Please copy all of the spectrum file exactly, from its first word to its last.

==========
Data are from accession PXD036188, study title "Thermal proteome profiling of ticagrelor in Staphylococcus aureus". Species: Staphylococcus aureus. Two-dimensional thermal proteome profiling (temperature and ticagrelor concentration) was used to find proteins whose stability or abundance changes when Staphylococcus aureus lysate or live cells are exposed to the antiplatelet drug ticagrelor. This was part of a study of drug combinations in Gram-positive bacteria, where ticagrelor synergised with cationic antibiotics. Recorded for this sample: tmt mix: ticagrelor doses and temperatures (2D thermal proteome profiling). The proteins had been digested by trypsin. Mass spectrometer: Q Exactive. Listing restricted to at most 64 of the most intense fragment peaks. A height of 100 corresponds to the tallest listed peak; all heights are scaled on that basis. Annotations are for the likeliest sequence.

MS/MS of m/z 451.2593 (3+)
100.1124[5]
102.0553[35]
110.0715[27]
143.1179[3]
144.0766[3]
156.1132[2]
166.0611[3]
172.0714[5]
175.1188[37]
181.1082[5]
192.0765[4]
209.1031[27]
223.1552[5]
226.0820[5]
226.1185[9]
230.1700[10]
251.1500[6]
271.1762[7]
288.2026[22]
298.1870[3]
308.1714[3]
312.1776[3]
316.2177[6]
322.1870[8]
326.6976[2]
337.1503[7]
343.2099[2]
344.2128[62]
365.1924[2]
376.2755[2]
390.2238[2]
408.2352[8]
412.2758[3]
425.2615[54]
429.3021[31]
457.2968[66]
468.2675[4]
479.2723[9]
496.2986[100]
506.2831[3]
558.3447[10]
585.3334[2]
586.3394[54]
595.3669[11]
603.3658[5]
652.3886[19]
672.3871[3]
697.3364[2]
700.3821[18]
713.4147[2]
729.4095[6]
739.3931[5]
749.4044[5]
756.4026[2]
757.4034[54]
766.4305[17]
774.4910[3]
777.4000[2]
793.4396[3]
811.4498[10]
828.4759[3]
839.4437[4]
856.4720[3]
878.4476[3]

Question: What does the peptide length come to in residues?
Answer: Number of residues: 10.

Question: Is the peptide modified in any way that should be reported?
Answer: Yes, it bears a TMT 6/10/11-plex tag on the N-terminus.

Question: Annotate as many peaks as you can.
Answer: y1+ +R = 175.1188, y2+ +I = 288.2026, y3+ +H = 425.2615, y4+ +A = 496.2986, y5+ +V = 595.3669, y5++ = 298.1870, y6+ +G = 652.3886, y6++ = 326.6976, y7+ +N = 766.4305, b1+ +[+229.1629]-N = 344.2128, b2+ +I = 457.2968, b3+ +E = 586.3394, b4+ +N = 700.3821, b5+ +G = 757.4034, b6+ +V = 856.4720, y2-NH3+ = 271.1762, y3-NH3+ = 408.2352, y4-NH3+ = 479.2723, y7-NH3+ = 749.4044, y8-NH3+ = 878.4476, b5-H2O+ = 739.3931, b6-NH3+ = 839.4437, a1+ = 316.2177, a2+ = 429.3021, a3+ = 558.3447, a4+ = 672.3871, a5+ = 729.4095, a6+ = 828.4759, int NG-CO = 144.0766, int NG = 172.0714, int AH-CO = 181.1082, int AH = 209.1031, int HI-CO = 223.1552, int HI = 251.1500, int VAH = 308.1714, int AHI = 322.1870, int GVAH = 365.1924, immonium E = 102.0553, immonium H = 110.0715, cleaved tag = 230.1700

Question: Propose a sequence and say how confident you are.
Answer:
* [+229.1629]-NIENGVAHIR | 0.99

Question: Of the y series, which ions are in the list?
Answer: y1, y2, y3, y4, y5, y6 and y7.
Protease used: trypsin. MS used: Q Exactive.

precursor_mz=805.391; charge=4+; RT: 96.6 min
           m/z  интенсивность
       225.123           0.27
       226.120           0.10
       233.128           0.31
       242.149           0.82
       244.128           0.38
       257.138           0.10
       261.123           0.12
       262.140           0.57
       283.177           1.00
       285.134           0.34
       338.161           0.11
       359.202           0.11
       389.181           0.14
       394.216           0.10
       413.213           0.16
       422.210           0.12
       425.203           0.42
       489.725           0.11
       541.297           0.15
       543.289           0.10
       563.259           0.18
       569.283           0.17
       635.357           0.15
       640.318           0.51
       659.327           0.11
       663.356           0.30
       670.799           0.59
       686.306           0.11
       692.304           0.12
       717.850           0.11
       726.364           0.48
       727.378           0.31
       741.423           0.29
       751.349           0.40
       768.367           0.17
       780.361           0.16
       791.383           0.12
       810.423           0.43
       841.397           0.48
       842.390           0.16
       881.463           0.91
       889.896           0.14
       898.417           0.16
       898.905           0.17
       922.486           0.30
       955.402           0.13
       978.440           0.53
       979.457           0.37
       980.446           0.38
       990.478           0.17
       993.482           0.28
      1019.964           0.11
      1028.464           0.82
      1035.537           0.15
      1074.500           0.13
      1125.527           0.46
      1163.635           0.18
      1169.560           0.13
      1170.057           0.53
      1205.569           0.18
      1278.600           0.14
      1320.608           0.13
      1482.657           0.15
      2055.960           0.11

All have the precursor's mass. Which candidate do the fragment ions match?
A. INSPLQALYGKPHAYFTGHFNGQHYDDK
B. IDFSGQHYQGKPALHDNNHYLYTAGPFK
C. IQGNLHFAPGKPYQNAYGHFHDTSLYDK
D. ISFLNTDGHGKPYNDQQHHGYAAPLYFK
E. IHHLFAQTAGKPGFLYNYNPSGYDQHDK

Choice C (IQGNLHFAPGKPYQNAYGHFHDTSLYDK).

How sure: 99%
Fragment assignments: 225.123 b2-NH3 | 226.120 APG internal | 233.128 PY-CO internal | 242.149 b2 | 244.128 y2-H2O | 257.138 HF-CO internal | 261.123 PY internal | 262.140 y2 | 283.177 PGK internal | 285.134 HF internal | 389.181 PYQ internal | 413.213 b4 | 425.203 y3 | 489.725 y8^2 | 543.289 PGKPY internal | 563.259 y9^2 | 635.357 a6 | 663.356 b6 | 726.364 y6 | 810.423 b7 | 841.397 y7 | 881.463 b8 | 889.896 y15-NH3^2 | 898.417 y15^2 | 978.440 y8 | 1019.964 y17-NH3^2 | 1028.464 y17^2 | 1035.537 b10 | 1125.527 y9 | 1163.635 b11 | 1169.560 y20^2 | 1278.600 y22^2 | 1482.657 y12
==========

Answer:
Data are from accession PXD036188, study title "Thermal proteome profiling of ticagrelor in Staphylococcus aureus". Species: Staphylococcus aureus. Two-dimensional thermal proteome profiling (temperature and ticagrelor concentration) was used to find proteins whose stability or abundance changes when Staphylococcus aureus lysate or live cells are exposed to the antiplatelet drug ticagrelor. This was part of a study of drug combinations in Gram-positive bacteria, where ticagrelor synergised with cationic antibiotics. Recorded for this sample: tmt mix: ticagrelor doses and temperatures (2D thermal proteome profiling). The proteins had been digested by trypsin. Mass spectrometer: Q Exactive. Listing restricted to at most 64 of the most intense fragment peaks. A height of 100 corresponds to the tallest listed peak; all heights are scaled on that basis. Annotations are for the likeliest sequence.

MS/MS of m/z 451.2593 (3+)
100.1124[5]
102.0553[35]
110.0715[27]
143.1179[3]
144.0766[3]
156.1132[2]
166.0611[3]
172.0714[5]
175.1188[37]
181.1082[5]
192.0765[4]
209.1031[27]
223.1552[5]
226.0820[5]
226.1185[9]
230.1700[10]
251.1500[6]
271.1762[7]
288.2026[22]
298.1870[3]
308.1714[3]
312.1776[3]
316.2177[6]
322.1870[8]
326.6976[2]
337.1503[7]
343.2099[2]
344.2128[62]
365.1924[2]
376.2755[2]
390.2238[2]
408.2352[8]
412.2758[3]
425.2615[54]
429.3021[31]
457.2968[66]
468.2675[4]
479.2723[9]
496.2986[100]
506.2831[3]
558.3447[10]
585.3334[2]
586.3394[54]
595.3669[11]
603.3658[5]
652.3886[19]
672.3871[3]
697.3364[2]
700.3821[18]
713.4147[2]
729.4095[6]
739.3931[5]
749.4044[5]
756.4026[2]
757.4034[54]
766.4305[17]
774.4910[3]
777.4000[2]
793.4396[3]
811.4498[10]
828.4759[3]
839.4437[4]
856.4720[3]
878.4476[3]

Question: What does the peptide length come to in residues?
Answer: Number of residues: 10.

Question: Is the peptide modified in any way that should be reported?
Answer: Yes, it bears a TMT 6/10/11-plex tag on the N-terminus.

Question: Annotate as many peaks as you can.
Answer: y1+ +R = 175.1188, y2+ +I = 288.2026, y3+ +H = 425.2615, y4+ +A = 496.2986, y5+ +V = 595.3669, y5++ = 298.1870, y6+ +G = 652.3886, y6++ = 326.6976, y7+ +N = 766.4305, b1+ +[+229.1629]-N = 344.2128, b2+ +I = 457.2968, b3+ +E = 586.3394, b4+ +N = 700.3821, b5+ +G = 757.4034, b6+ +V = 856.4720, y2-NH3+ = 271.1762, y3-NH3+ = 408.2352, y4-NH3+ = 479.2723, y7-NH3+ = 749.4044, y8-NH3+ = 878.4476, b5-H2O+ = 739.3931, b6-NH3+ = 839.4437, a1+ = 316.2177, a2+ = 429.3021, a3+ = 558.3447, a4+ = 672.3871, a5+ = 729.4095, a6+ = 828.4759, int NG-CO = 144.0766, int NG = 172.0714, int AH-CO = 181.1082, int AH = 209.1031, int HI-CO = 223.1552, int HI = 251.1500, int VAH = 308.1714, int AHI = 322.1870, int GVAH = 365.1924, immonium E = 102.0553, immonium H = 110.0715, cleaved tag = 230.1700

Question: Propose a sequence and say how confident you are.
Answer:
* [+229.1629]-NIENGVAHIR | 0.99

Question: Of the y series, which ions are in the list?
Answer: y1, y2, y3, y4, y5, y6 and y7.
Protease used: trypsin. MS used: Q Exactive.

precursor_mz=805.391; charge=4+; RT: 96.6 min
           m/z  интенсивность
       225.123           0.27
       226.120           0.10
       233.128           0.31
       242.149           0.82
       244.128           0.38
       257.138           0.10
       261.123           0.12
       262.140           0.57
       283.177           1.00
       285.134           0.34
       338.161           0.11
       359.202           0.11
       389.181           0.14
       394.216           0.10
       413.213           0.16
       422.210           0.12
       425.203           0.42
       489.725           0.11
       541.297           0.15
       543.289           0.10
       563.259           0.18
       569.283           0.17
       635.357           0.15
       640.318           0.51
       659.327           0.11
       663.356           0.30
       670.799           0.59
       686.306           0.11
       692.304           0.12
       717.850           0.11
       726.364           0.48
       727.378           0.31
       741.423           0.29
       751.349           0.40
       768.367           0.17
       780.361           0.16
       791.383           0.12
       810.423           0.43
       841.397           0.48
       842.390           0.16
       881.463           0.91
       889.896           0.14
       898.417           0.16
       898.905           0.17
       922.486           0.30
       955.402           0.13
       978.440           0.53
       979.457           0.37
       980.446           0.38
       990.478           0.17
       993.482           0.28
      1019.964           0.11
      1028.464           0.82
      1035.537           0.15
      1074.500           0.13
      1125.527           0.46
      1163.635           0.18
      1169.560           0.13
      1170.057           0.53
      1205.569           0.18
      1278.600           0.14
      1320.608           0.13
      1482.657           0.15
      2055.960           0.11

All have the precursor's mass. Which candidate do the fragment ions match?
A. INSPLQALYGKPHAYFTGHFNGQHYDDK
B. IDFSGQHYQGKPALHDNNHYLYTAGPFK
C. IQGNLHFAPGKPYQNAYGHFHDTSLYDK
D. ISFLNTDGHGKPYNDQQHHGYAAPLYFK
E. IHHLFAQTAGKPGFLYNYNPSGYDQHDK

Choice C (IQGNLHFAPGKPYQNAYGHFHDTSLYDK).

How sure: 99%
Fragment assignments: 225.123 b2-NH3 | 226.120 APG internal | 233.128 PY-CO internal | 242.149 b2 | 244.128 y2-H2O | 257.138 HF-CO internal | 261.123 PY internal | 262.140 y2 | 283.177 PGK internal | 285.134 HF internal | 389.181 PYQ internal | 413.213 b4 | 425.203 y3 | 489.725 y8^2 | 543.289 PGKPY internal | 563.259 y9^2 | 635.357 a6 | 663.356 b6 | 726.364 y6 | 810.423 b7 | 841.397 y7 | 881.463 b8 | 889.896 y15-NH3^2 | 898.417 y15^2 | 978.440 y8 | 1019.964 y17-NH3^2 | 1028.464 y17^2 | 1035.537 b10 | 1125.527 y9 | 1163.635 b11 | 1169.560 y20^2 | 1278.600 y22^2 | 1482.657 y12